My weekly Law Bytes column (Toronto Star version, The Tyee version, homepage version) examines the recent Supreme Court of Canada decision involving Dell Computer, online contracting, and mandatory arbitration clauses. Late on a Friday afternoon in April 2003, Dell Computer's Canadian website featured a pair of erroneous prices for the Axim, the company's handheld computer. Rather than listing the two versions of the device correctly at $379 and $549, the site indicated that the price was $89 and $118. Dell blocked access to the pages the following day, however, the mistakes remained accessible throughout the weekend via a direct hyperlink.
Dell typically sold about three Axims each weekend, yet on this particular April weekend, 354 Quebec-based consumers placed 509 orders. Olivier Dumoulin was among those consumers and when Dell refused to honour the mistaken price, he joined forces with a Quebec-based consumer group to launch a class action lawsuit against the company. Dell tried to block the suit, arguing that its consumer contract provided that all disputes were to be resolved by arbitration.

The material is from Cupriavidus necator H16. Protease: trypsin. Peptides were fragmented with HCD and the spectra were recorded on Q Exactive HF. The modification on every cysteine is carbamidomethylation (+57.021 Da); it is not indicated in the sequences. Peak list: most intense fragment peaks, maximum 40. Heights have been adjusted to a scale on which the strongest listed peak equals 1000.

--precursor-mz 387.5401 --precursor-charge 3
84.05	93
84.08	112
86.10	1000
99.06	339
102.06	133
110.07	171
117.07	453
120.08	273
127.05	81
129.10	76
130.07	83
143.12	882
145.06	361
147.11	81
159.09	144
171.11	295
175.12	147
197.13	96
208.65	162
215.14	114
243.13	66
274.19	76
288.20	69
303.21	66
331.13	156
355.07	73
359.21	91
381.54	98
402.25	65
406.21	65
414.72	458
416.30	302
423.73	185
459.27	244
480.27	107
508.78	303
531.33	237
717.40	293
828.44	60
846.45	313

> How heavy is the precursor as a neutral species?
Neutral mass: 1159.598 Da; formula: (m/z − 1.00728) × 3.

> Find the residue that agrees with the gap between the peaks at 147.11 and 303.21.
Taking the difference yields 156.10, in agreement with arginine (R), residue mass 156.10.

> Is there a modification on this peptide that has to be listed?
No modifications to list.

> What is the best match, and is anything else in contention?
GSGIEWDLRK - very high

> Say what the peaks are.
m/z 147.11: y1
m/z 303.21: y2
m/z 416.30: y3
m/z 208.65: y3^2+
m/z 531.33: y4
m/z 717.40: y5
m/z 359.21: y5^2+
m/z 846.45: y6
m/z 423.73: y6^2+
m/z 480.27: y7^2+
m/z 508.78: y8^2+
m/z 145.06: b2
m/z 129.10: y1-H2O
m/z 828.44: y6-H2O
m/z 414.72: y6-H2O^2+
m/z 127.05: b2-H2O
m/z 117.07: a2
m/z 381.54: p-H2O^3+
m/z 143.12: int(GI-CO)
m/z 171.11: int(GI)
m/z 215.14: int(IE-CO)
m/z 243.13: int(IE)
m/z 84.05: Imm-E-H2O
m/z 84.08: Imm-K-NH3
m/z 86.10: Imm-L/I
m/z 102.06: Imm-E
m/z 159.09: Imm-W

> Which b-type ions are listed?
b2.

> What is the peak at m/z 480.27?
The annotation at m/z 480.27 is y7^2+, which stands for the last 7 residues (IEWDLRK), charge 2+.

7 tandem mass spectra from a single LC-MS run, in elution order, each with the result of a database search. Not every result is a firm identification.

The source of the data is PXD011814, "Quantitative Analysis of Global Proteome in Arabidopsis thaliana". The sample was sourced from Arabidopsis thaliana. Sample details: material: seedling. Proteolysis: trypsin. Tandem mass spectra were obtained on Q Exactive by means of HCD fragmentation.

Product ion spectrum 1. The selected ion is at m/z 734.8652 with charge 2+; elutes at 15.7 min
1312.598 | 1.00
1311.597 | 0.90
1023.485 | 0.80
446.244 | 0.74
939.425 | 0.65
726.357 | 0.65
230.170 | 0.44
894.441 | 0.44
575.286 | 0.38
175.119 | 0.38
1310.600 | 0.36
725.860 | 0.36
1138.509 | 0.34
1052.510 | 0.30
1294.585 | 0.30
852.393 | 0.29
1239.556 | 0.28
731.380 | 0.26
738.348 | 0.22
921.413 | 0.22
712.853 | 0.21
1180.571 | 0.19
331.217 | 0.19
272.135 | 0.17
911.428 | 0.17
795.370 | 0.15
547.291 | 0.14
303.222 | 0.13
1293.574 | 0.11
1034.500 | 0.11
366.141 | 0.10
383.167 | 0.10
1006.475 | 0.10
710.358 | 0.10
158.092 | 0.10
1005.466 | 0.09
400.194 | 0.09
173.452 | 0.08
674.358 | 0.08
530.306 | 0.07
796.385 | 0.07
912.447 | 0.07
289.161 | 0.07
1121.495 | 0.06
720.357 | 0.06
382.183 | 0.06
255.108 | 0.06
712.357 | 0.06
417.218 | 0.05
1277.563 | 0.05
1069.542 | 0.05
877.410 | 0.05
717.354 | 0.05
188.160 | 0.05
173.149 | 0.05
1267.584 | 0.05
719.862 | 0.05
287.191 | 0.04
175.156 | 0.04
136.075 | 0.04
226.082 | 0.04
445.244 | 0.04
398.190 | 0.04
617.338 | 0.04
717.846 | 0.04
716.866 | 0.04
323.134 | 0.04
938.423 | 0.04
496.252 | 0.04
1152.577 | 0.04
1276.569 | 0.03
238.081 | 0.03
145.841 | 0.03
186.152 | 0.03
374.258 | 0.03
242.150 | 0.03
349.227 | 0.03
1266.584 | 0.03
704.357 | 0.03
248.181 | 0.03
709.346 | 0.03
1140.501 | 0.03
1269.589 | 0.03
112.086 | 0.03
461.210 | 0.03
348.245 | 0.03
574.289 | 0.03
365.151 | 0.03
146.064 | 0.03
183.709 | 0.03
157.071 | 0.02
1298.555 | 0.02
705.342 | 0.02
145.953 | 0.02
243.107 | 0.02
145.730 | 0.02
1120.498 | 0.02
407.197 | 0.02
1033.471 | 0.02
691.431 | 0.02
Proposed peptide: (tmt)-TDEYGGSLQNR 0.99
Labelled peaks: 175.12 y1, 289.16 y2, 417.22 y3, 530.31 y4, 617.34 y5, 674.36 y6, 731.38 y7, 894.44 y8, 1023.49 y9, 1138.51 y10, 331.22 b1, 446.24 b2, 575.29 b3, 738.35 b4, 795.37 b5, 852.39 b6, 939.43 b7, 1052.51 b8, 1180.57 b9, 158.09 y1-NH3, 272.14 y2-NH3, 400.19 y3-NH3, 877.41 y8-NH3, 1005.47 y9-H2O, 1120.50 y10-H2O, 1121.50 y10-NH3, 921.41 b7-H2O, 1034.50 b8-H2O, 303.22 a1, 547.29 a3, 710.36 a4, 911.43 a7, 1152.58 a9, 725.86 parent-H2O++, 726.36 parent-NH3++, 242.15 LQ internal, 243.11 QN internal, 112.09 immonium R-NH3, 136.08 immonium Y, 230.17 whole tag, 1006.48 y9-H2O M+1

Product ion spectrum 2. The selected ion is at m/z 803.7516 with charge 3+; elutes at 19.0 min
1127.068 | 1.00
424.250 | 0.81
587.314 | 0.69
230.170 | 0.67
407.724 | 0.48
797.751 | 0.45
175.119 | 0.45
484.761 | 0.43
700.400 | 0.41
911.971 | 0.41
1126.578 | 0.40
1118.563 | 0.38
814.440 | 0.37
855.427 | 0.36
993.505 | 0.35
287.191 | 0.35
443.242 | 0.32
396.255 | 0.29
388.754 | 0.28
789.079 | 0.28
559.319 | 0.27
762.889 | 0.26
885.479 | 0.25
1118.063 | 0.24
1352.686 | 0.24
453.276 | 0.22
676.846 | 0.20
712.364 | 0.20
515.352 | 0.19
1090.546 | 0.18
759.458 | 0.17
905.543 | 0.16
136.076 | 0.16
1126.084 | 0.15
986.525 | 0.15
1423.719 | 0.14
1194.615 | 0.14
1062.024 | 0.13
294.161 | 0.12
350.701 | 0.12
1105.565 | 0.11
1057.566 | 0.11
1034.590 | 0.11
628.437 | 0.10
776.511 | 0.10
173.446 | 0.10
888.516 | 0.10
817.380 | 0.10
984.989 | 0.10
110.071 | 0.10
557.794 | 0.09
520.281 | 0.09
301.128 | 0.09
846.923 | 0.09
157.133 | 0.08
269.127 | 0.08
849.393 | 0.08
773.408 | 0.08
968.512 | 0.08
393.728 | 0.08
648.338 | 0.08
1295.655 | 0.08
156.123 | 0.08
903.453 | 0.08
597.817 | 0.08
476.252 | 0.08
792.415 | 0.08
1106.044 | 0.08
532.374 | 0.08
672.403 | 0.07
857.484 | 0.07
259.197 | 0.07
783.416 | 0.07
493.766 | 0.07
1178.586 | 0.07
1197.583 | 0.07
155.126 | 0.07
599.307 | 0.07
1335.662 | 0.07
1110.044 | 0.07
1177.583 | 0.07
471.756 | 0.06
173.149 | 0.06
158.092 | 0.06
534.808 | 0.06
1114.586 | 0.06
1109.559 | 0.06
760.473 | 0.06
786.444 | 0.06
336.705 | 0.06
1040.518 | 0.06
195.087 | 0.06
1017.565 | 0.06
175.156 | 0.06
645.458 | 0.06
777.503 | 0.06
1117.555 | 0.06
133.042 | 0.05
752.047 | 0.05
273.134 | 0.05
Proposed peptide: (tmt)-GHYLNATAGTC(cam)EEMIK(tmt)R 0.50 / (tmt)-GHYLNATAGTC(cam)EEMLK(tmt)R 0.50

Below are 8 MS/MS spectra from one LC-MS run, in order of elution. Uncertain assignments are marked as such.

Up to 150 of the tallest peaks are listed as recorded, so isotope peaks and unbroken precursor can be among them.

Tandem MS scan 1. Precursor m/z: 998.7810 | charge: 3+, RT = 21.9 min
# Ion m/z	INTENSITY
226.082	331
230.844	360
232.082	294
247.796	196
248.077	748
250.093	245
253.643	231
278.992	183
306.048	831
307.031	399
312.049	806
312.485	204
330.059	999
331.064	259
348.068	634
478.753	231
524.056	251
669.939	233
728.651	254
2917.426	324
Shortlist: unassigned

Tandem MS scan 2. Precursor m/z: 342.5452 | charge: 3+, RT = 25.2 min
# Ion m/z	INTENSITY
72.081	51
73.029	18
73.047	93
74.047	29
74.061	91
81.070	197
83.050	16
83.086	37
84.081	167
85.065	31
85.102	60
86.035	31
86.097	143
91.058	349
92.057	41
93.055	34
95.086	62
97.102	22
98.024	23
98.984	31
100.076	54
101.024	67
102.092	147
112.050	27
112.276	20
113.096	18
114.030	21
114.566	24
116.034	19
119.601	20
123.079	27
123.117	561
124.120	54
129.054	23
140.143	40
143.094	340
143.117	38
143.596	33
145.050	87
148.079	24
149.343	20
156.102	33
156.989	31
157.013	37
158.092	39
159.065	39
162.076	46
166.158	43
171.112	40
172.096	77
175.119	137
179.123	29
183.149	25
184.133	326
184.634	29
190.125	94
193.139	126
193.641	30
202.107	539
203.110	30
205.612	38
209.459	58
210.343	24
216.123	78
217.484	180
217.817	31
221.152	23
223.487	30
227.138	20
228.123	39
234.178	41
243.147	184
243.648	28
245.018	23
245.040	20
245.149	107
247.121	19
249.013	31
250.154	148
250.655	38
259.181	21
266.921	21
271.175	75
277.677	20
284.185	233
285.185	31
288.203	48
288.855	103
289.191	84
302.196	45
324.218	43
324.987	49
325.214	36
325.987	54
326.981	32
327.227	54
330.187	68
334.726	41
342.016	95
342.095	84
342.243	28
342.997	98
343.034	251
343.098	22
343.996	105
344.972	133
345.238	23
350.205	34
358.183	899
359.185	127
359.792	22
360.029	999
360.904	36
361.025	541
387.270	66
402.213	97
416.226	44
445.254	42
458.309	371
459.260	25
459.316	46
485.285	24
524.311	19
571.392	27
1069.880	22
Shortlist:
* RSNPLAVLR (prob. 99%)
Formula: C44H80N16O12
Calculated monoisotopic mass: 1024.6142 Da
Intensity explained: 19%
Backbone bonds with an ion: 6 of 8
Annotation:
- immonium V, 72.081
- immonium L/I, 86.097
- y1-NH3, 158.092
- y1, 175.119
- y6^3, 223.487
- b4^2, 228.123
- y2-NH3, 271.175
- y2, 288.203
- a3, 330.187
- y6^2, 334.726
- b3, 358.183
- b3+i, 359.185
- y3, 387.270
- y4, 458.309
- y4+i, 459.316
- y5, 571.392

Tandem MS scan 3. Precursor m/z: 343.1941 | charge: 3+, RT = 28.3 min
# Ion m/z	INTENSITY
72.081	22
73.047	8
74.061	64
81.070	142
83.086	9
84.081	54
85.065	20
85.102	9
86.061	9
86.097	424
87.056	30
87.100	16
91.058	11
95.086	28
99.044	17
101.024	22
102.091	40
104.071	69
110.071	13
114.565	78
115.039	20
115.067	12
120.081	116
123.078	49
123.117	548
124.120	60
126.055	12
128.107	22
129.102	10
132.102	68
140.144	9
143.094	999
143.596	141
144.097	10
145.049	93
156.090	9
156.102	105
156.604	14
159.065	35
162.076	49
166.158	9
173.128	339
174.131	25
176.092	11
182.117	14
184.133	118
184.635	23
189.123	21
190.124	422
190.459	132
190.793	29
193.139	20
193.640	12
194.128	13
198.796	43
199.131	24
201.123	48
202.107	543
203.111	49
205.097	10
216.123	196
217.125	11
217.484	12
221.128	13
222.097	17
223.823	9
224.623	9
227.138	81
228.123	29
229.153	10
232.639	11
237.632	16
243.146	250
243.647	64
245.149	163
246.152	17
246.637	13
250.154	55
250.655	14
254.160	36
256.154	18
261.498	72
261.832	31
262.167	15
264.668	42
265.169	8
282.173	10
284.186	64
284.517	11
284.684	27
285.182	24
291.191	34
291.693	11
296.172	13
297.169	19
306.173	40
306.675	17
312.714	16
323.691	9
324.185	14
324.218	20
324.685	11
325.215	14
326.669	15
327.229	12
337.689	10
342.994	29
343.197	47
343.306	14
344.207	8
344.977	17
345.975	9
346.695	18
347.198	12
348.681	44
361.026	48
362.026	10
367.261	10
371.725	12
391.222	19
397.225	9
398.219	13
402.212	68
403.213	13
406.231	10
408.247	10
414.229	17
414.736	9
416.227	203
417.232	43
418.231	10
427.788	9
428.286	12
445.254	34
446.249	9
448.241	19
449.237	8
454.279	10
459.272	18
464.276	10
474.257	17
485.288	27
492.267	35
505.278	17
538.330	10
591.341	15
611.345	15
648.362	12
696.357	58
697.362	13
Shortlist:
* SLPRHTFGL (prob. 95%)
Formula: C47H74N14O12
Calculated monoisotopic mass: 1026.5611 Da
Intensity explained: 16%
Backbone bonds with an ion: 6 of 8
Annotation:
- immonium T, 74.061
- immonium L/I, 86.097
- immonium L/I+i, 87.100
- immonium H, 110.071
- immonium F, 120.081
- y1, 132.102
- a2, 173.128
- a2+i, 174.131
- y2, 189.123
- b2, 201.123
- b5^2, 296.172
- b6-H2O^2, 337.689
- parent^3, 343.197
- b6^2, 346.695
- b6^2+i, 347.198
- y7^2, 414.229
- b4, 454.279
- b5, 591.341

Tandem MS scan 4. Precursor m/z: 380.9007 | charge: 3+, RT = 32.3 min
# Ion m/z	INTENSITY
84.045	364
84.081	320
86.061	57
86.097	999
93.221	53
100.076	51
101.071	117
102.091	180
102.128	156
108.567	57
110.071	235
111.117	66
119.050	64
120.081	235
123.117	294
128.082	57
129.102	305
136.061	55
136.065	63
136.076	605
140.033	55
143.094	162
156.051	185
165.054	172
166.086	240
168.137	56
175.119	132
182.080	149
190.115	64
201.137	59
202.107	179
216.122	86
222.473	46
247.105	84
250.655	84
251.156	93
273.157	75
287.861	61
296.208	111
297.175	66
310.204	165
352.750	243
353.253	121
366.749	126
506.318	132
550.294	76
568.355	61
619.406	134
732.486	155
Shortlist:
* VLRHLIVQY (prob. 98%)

The Dell case wound its way through the Canadian court system, concluding with a Supreme Court of Canada decision last month. Quebec trial and appellate courts both sided with Dumoulin, ruling that the arbitration clause was not enforceable and that the consumer class action could proceed. The Supreme Court overturned those decisions, concluding that the arbitration clause was enforceable and that the use of a hyperlink was sufficient. Dell unsurprisingly welcomed the decision, maintaining that the ability to use arbitration "will lead to the fair and efficient resolution of cases for consumers and business alike." Consumer groups were furious, stating that the decision marked "a dark day for online shoppers in Canada.”
Yet a closer examination of the decision and the current state of e-commerce in Canada suggests that neither side is right.